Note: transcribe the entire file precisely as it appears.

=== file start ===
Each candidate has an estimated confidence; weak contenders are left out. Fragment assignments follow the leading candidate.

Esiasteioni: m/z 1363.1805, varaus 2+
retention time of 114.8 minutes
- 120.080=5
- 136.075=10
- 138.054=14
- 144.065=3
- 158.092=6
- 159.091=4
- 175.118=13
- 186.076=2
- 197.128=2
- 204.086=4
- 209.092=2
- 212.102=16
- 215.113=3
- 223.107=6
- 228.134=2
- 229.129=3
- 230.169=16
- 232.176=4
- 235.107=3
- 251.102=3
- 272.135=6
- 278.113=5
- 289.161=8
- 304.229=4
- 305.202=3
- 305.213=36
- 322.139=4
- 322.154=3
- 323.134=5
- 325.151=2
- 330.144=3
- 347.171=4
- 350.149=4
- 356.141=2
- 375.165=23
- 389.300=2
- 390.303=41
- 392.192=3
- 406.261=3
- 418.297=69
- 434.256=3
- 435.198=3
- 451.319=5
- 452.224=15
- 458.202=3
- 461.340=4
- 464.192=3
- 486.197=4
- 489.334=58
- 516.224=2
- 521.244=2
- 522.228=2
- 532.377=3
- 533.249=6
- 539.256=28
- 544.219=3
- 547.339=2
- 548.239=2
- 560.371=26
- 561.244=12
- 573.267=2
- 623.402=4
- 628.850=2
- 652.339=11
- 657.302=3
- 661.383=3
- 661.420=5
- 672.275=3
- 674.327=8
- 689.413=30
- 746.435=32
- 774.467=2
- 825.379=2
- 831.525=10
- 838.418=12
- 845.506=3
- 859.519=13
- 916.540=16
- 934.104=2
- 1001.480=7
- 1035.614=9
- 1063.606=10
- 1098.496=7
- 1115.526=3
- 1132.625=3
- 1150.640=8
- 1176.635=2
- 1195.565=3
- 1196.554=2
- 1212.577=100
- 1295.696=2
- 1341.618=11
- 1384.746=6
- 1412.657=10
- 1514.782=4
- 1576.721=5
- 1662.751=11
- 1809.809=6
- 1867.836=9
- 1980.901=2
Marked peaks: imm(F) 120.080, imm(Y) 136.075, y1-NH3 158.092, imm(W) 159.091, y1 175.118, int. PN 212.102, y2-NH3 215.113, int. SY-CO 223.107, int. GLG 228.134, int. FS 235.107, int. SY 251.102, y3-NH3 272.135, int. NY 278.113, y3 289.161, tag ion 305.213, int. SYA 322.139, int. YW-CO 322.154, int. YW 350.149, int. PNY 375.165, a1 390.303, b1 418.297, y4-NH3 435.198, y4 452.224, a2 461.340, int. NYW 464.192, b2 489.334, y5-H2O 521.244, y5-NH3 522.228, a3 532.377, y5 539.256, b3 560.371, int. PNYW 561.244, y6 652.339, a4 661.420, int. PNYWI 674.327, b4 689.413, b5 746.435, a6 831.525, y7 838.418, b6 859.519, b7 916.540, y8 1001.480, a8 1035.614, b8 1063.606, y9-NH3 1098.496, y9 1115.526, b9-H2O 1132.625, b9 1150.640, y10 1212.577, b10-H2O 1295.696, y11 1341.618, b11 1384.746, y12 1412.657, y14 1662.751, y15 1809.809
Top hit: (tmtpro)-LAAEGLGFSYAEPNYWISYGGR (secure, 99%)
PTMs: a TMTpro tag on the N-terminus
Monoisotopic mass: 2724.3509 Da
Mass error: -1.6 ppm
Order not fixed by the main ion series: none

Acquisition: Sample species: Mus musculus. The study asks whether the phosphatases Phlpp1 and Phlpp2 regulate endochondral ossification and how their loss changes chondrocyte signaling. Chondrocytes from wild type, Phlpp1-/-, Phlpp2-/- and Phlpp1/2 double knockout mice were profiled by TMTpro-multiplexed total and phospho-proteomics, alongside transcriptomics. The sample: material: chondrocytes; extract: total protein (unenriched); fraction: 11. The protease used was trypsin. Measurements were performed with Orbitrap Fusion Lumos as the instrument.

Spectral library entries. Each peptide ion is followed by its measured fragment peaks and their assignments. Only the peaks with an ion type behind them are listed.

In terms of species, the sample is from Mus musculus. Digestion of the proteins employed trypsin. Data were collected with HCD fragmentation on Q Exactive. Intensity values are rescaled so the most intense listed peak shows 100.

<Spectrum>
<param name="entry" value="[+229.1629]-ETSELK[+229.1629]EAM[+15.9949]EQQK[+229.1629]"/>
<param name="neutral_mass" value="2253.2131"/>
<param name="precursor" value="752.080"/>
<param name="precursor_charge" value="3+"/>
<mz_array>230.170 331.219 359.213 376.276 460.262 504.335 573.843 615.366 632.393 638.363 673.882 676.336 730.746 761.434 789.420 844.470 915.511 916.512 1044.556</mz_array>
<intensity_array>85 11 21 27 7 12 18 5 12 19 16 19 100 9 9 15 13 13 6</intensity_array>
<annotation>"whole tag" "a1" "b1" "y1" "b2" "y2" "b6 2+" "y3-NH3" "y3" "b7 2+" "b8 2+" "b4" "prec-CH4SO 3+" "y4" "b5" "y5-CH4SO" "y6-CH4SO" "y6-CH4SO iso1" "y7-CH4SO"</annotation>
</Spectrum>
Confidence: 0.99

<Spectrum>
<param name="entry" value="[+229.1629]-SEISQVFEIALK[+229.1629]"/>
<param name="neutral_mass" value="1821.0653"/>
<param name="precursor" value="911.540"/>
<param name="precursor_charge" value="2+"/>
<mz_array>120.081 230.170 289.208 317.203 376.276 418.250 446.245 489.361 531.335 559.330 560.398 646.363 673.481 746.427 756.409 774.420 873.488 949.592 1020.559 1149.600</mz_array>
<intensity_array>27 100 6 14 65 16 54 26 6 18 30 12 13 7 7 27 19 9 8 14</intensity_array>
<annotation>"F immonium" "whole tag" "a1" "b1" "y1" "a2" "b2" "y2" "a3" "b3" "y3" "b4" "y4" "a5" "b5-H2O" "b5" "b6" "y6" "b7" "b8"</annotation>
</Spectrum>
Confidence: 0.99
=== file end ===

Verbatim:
Each candidate has an estimated confidence; weak contenders are left out. Fragment assignments follow the leading candidate.

Esiasteioni: m/z 1363.1805, varaus 2+
retention time of 114.8 minutes
- 120.080=5
- 136.075=10
- 138.054=14
- 144.065=3
- 158.092=6
- 159.091=4
- 175.118=13
- 186.076=2
- 197.128=2
- 204.086=4
- 209.092=2
- 212.102=16
- 215.113=3
- 223.107=6
- 228.134=2
- 229.129=3
- 230.169=16
- 232.176=4
- 235.107=3
- 251.102=3
- 272.135=6
- 278.113=5
- 289.161=8
- 304.229=4
- 305.202=3
- 305.213=36
- 322.139=4
- 322.154=3
- 323.134=5
- 325.151=2
- 330.144=3
- 347.171=4
- 350.149=4
- 356.141=2
- 375.165=23
- 389.300=2
- 390.303=41
- 392.192=3
- 406.261=3
- 418.297=69
- 434.256=3
- 435.198=3
- 451.319=5
- 452.224=15
- 458.202=3
- 461.340=4
- 464.192=3
- 486.197=4
- 489.334=58
- 516.224=2
- 521.244=2
- 522.228=2
- 532.377=3
- 533.249=6
- 539.256=28
- 544.219=3
- 547.339=2
- 548.239=2
- 560.371=26
- 561.244=12
- 573.267=2
- 623.402=4
- 628.850=2
- 652.339=11
- 657.302=3
- 661.383=3
- 661.420=5
- 672.275=3
- 674.327=8
- 689.413=30
- 746.435=32
- 774.467=2
- 825.379=2
- 831.525=10
- 838.418=12
- 845.506=3
- 859.519=13
- 916.540=16
- 934.104=2
- 1001.480=7
- 1035.614=9
- 1063.606=10
- 1098.496=7
- 1115.526=3
- 1132.625=3
- 1150.640=8
- 1176.635=2
- 1195.565=3
- 1196.554=2
- 1212.577=100
- 1295.696=2
- 1341.618=11
- 1384.746=6
- 1412.657=10
- 1514.782=4
- 1576.721=5
- 1662.751=11
- 1809.809=6
- 1867.836=9
- 1980.901=2
Marked peaks: imm(F) 120.080, imm(Y) 136.075, y1-NH3 158.092, imm(W) 159.091, y1 175.118, int. PN 212.102, y2-NH3 215.113, int. SY-CO 223.107, int. GLG 228.134, int. FS 235.107, int. SY 251.102, y3-NH3 272.135, int. NY 278.113, y3 289.161, tag ion 305.213, int. SYA 322.139, int. YW-CO 322.154, int. YW 350.149, int. PNY 375.165, a1 390.303, b1 418.297, y4-NH3 435.198, y4 452.224, a2 461.340, int. NYW 464.192, b2 489.334, y5-H2O 521.244, y5-NH3 522.228, a3 532.377, y5 539.256, b3 560.371, int. PNYW 561.244, y6 652.339, a4 661.420, int. PNYWI 674.327, b4 689.413, b5 746.435, a6 831.525, y7 838.418, b6 859.519, b7 916.540, y8 1001.480, a8 1035.614, b8 1063.606, y9-NH3 1098.496, y9 1115.526, b9-H2O 1132.625, b9 1150.640, y10 1212.577, b10-H2O 1295.696, y11 1341.618, b11 1384.746, y12 1412.657, y14 1662.751, y15 1809.809
Top hit: (tmtpro)-LAAEGLGFSYAEPNYWISYGGR (secure, 99%)
PTMs: a TMTpro tag on the N-terminus
Monoisotopic mass: 2724.3509 Da
Mass error: -1.6 ppm
Order not fixed by the main ion series: none

Acquisition: Sample species: Mus musculus. The study asks whether the phosphatases Phlpp1 and Phlpp2 regulate endochondral ossification and how their loss changes chondrocyte signaling. Chondrocytes from wild type, Phlpp1-/-, Phlpp2-/- and Phlpp1/2 double knockout mice were profiled by TMTpro-multiplexed total and phospho-proteomics, alongside transcriptomics. The sample: material: chondrocytes; extract: total protein (unenriched); fraction: 11. The protease used was trypsin. Measurements were performed with Orbitrap Fusion Lumos as the instrument.

Spectral library entries. Each peptide ion is followed by its measured fragment peaks and their assignments. Only the peaks with an ion type behind them are listed.

In terms of species, the sample is from Mus musculus. Digestion of the proteins employed trypsin. Data were collected with HCD fragmentation on Q Exactive. Intensity values are rescaled so the most intense listed peak shows 100.

<Spectrum>
<param name="entry" value="[+229.1629]-ETSELK[+229.1629]EAM[+15.9949]EQQK[+229.1629]"/>
<param name="neutral_mass" value="2253.2131"/>
<param name="precursor" value="752.080"/>
<param name="precursor_charge" value="3+"/>
<mz_array>230.170 331.219 359.213 376.276 460.262 504.335 573.843 615.366 632.393 638.363 673.882 676.336 730.746 761.434 789.420 844.470 915.511 916.512 1044.556</mz_array>
<intensity_array>85 11 21 27 7 12 18 5 12 19 16 19 100 9 9 15 13 13 6</intensity_array>
<annotation>"whole tag" "a1" "b1" "y1" "b2" "y2" "b6 2+" "y3-NH3" "y3" "b7 2+" "b8 2+" "b4" "prec-CH4SO 3+" "y4" "b5" "y5-CH4SO" "y6-CH4SO" "y6-CH4SO iso1" "y7-CH4SO"</annotation>
</Spectrum>
Confidence: 0.99

<Spectrum>
<param name="entry" value="[+229.1629]-SEISQVFEIALK[+229.1629]"/>
<param name="neutral_mass" value="1821.0653"/>
<param name="precursor" value="911.540"/>
<param name="precursor_charge" value="2+"/>
<mz_array>120.081 230.170 289.208 317.203 376.276 418.250 446.245 489.361 531.335 559.330 560.398 646.363 673.481 746.427 756.409 774.420 873.488 949.592 1020.559 1149.600</mz_array>
<intensity_array>27 100 6 14 65 16 54 26 6 18 30 12 13 7 7 27 19 9 8 14</intensity_array>
<annotation>"F immonium" "whole tag" "a1" "b1" "y1" "a2" "b2" "y2" "a3" "b3" "y3" "b4" "y4" "a5" "b5-H2O" "b5" "b6" "y6" "b7" "b8"</annotation>
</Spectrum>
Confidence: 0.99